Identifying the RIGHT Workplace Amenities

February 2015
Caroline Quick

In Silicon Valley, where the quest for top talent is like trying to get the best parking space in a snowstorm (yes, that’s a shout out to my Boston colleagues who are getting pelted by snow this week), we hear a lot of discussion around workplace amenities. Tech companies like Google, Twitter, Salesforce, Facebook and others are renowned for offering up incredible workspaces with incredible benefits to go along with them; from cafes to energy pods to on-site massage therapists, employees can choose from a vast array of offerings that enhance their workplace experience and promote health and well being. And all of the evidence points to the fact that these amenities are contributing to productivity, retention, and faster time-to-market.

Workplace amenitiesAll of that said, I get asked a lot of questions when it comes to this topic:

Who has the best offerings? What are they?

How do they measure up to our amenities? How can we compete?

My response is that the “best workplace amenities” are different for every company based upon the culture and objectives you are trying to achieve, as well as your selected location. And these must complement your company benefits. For example, when I was at Twitter and my children were very young, I took advantage of a flex time schedule, an invaluable workplace benefit, as well as the food service offerings that enabled me to have a quick, healthy lunch so that I didn’t have to waste time figuring out meals.

So how do you figure out the right workplace perks for your company? Start with an employee survey that will not only help you learn about preferences but also the habits of your workforce.

Planning Out Your Employee Survey

It’s important to take time to properly phrase your questions. For your initial survey, you might not necessarily want to ask “Would you rather rock climb or take a CrossFit class for exercise?,” as these types of questions will only get you very directed, specific results that could limit your options and consideration set. Instead, consider asking questions such as:

What are some things that enable you to be your most productive at work?

  • Ability to workout during the day
  • Quiet areas to focus within the office
  • Etc.

How do you spend your free time?

If you could learn to do something new, what would it be?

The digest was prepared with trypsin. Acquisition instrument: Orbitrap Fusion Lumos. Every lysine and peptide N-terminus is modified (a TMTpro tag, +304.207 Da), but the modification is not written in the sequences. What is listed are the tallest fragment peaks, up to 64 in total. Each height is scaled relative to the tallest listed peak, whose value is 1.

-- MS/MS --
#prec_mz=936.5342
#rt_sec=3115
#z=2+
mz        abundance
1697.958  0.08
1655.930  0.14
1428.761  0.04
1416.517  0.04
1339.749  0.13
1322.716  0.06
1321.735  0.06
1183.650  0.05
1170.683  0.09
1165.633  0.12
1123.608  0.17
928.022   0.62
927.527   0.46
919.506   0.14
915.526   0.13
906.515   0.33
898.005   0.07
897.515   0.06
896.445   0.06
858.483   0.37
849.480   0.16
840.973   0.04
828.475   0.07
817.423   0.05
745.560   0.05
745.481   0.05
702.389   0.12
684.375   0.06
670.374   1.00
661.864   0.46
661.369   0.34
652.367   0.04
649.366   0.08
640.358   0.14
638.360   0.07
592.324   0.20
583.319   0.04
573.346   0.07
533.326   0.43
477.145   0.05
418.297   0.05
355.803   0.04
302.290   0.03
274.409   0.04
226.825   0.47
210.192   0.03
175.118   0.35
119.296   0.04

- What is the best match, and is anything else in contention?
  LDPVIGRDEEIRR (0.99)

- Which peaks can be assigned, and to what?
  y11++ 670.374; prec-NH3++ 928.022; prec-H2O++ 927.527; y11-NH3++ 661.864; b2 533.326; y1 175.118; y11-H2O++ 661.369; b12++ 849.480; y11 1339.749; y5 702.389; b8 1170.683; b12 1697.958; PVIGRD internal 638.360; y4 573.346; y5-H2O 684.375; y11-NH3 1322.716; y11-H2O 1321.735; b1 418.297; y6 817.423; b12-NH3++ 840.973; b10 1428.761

You can use a Likert Scale for questions such as:

  • It is important for me to interact with my coworkers on a social level.
  • Lunch at the office would enable me to focus more throughout the day.

It is also helpful to list the top offerings that your company is considering and have employees rank them. You might be surprised to find that doggie daycare is more important than access to a woodworking studio.

You may have a group that really enjoys going out for lunch or maybe your employees tend to take shorter lunches while working. Others might work out during their lunchtime because it’s the only time they have during the day to exercise. All of these details can really shed some light on which amenities are the right ones for your company culture.

As you evaluate your options, you should also be conscious of the message that leadership is sending to employees with regard to expectations. If you have a range of amenities that includes an onsite gym and full food service for breakfast, lunch and dinner, will your employees take that to mean that they should be at the office for all of these meals and beyond? Again, it’s about the full range of benefits as well as the tone and example that your leadership sets with the team.

In my next post, I will dive into some specifics on one of the biggest workplace perks: food service. There are a lot of considerations when evaluating food options for your company – I’ll share my experience in evaluating these, the results as well as some of the more unexpected challenges we discovered. In the meantime, please let us know:

What workplace perks you love? What are the ones you could do without?